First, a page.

MvcPowerTools Preview - Query and Command Controllers

MPT gives you a helping hand if you want to use Query or Command Handlers  . While not exactly the same implementation as Jimmy's, it's the same idea, only combined with the Handler Controller approach (in a nutshell, the Controller is the action and its methods handle GET/POST, very similar to WebApi or REST approach). It also makes use of the One Model In, One Model Out convention.

Note that these are opinionated choices, alternatives and not yet another silver bullet solution. Just another way to do things, that might suit your style. Enough said, let's see some code (pasted directly from an app I did recently, and yes, that's ALL the controller and handler code).

public class TagsListController : QueryController<PagedInput, TagsListModel>
    {
        public override ActionResult Get(PagedInput input)
        {
            return Handle(input);
        }
    }

 public class TagsListHandler : IHandleQuery<PagedInput, TagsListModel>
    {
        private readonly IQueryTaxonomyStats _stats;

        public TagsListHandler(IQueryTaxonomyStats stats)
        {
            _stats = stats;
        }

        public TagsListModel Handle(PagedInput input)
        {
            var model = new TagsListModel();
            model.Page = input.Page;
            model.Resources = _stats.GetTagList(input.ToPagination());            
            return model;
        }
    }

Let's see: you have an input model (PagedInput) received by the controller. The controller just asks the base QueryController to handle it, in essence, to return the view (output)model for that input. All that the query controller does is to use the Dependency Resolver to invoke the defined handler that accepts PagedInput and returns TagsListModel. In this specific scenario I'm using a repository, but I could have just used an ORM directly. The handler's job is to assemble the view model and here it's quite trivial.

You may ask yourself why should we bother with this when we could've put that handler behaviour directly in the controller. The answer is: decoupling. TagsListHandler is somewhere outside asp.net mvc, UI, in my app is part of the QueryModel project . Also, as you can see, it doesn't depend on asp.net, controllers, HttpContext etc. It's totally decoupled from the UI and this means it easy to test and it can be reused outside asp.net mvc.

So, TagsListController's job is simply to build the input model (in this case it doesn't have to do anything) that will be use by the query handler. And all controller handling queries look like this one. The important part is the query handler itself, which is just a class from a querying layer.

Now let's see a command controller.

public class AddInformationsController : CommandController<AddInformationsModel,NoResult>
    {

        public ActionResult Get()
        {
            var model = new AddInformationsModel();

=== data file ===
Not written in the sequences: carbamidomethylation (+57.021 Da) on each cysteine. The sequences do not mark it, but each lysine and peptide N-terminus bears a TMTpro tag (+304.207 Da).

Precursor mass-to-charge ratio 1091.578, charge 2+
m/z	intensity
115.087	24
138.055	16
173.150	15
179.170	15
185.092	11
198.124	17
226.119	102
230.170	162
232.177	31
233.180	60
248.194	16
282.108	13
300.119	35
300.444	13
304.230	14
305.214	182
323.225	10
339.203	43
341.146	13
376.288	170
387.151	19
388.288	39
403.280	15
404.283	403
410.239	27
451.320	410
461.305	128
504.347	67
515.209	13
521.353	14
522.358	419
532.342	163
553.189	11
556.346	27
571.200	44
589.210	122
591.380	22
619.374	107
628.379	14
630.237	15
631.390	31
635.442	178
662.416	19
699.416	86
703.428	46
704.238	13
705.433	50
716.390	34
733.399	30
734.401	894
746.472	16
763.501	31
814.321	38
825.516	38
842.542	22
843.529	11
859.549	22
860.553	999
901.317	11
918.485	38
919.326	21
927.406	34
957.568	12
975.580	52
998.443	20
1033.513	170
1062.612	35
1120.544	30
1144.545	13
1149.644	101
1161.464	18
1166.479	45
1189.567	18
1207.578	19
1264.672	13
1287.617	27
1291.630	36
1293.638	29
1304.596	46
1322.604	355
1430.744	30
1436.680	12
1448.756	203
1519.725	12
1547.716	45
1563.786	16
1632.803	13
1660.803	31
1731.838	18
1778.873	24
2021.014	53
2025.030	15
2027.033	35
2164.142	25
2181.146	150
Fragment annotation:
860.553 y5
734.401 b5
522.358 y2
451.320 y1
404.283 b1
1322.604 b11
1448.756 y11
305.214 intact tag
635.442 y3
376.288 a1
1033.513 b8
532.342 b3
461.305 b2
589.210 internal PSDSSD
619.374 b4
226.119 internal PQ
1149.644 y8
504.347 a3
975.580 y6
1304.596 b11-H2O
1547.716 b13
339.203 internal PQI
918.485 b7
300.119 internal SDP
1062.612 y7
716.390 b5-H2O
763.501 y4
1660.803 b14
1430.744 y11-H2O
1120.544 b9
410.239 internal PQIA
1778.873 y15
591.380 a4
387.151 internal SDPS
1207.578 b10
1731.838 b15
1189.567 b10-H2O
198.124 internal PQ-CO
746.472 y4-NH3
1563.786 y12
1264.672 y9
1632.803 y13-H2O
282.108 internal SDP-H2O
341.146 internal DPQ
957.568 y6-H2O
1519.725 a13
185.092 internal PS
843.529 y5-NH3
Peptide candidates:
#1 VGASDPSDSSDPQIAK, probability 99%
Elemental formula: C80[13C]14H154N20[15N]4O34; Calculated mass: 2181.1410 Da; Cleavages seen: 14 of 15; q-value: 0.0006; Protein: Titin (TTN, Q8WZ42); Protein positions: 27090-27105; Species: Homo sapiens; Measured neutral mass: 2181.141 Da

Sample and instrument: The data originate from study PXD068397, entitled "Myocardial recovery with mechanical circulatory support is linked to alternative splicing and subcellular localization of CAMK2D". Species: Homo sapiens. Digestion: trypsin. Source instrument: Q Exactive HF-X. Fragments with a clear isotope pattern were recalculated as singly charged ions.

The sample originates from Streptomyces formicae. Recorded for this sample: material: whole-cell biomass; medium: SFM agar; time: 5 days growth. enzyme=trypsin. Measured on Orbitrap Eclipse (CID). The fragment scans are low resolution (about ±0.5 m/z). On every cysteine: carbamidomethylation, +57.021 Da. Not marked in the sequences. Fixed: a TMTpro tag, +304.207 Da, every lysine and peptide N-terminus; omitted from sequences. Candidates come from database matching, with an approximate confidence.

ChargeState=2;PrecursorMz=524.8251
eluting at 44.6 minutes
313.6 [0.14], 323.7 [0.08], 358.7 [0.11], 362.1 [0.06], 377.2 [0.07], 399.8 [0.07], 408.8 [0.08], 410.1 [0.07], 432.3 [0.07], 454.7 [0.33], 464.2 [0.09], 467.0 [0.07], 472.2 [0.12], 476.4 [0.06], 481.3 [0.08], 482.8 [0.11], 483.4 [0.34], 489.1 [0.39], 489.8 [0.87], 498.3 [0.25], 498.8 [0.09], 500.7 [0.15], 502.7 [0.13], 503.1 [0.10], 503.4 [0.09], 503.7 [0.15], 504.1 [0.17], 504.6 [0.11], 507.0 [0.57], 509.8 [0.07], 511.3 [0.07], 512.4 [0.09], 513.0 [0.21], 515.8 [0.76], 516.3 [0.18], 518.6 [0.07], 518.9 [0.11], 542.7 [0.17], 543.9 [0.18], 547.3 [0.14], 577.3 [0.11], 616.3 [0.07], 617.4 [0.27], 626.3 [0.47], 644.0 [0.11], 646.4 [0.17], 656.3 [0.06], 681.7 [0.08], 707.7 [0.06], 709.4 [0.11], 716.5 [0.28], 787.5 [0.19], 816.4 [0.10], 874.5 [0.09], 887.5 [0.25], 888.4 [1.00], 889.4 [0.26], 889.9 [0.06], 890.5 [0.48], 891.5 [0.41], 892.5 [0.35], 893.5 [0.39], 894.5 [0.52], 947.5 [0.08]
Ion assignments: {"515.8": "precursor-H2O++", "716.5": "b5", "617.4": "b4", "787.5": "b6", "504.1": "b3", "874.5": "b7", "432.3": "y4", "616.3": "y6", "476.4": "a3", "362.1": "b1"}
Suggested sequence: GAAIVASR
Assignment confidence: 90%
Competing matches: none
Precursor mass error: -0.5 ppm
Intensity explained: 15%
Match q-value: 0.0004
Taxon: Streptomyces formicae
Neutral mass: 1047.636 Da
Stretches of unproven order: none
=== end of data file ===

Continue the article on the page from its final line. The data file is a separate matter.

return View(model);
        }

        public override ActionResult Post(AddInformationsModel model)
        {
            return Handle(model,
                d =>
                    this.RedirectToController<BrowseResourceController>(
                        c => c.Get(new BrowseResourceInput() {Type = ResourceType.Informations})));           
        }
    }

     public class AddInformationsHandler:IHandleCommand<AddInformationsModel,NoResult>
    {
        private readonly IDispatchMessages _bus;

        public AddInformationsHandler(IDispatchMessages bus)
        {
            _bus = bus;
        }

        public NoResult Handle(AddInformationsModel model)
        {
            //map model to domain entity
            //add entity to storage
            //publish domain event
            return new NoResult();
        }
    }

So, I want to add an information. The Get method returns a view with an empty view model. Then, the form is submitted and the Post method is invoked. The command controller will use the DependencyResolver to request and execute a handler which takes an_ AddInformationsModel_ input (command) and returns NoResult (if you want to return let's say an id, define a class SomethingId encapsulating the id and use that instead of NoResult). Please excuse the pseudocode comments, the actual code is irrelevant here. The controller's Handle method second argument is a lambda for what to do after the command is handled successfully, in this case a redirect. Again, the advantage is that we keep the command handler outside of UI, decoupled from asp.net mvc. In this example, the handler is part of the Domain (I don't have a Services layer).

As you can see, the controllers are as slim as they can get (1-2 lines of code) while the real logic is in the proper layer. And if you followed closely, you could see a convention at work here:  TagsListController, TagsListModel, TagsListHandler. If the input model had more then a 'page' property, I would have had a TagsListInput class as well. It's easy, even now, after a few good months to go directly to the class I need, when I want to change something.

A final note, this approach really require the use of a DI Container and of course, the handlers need to be registered with one.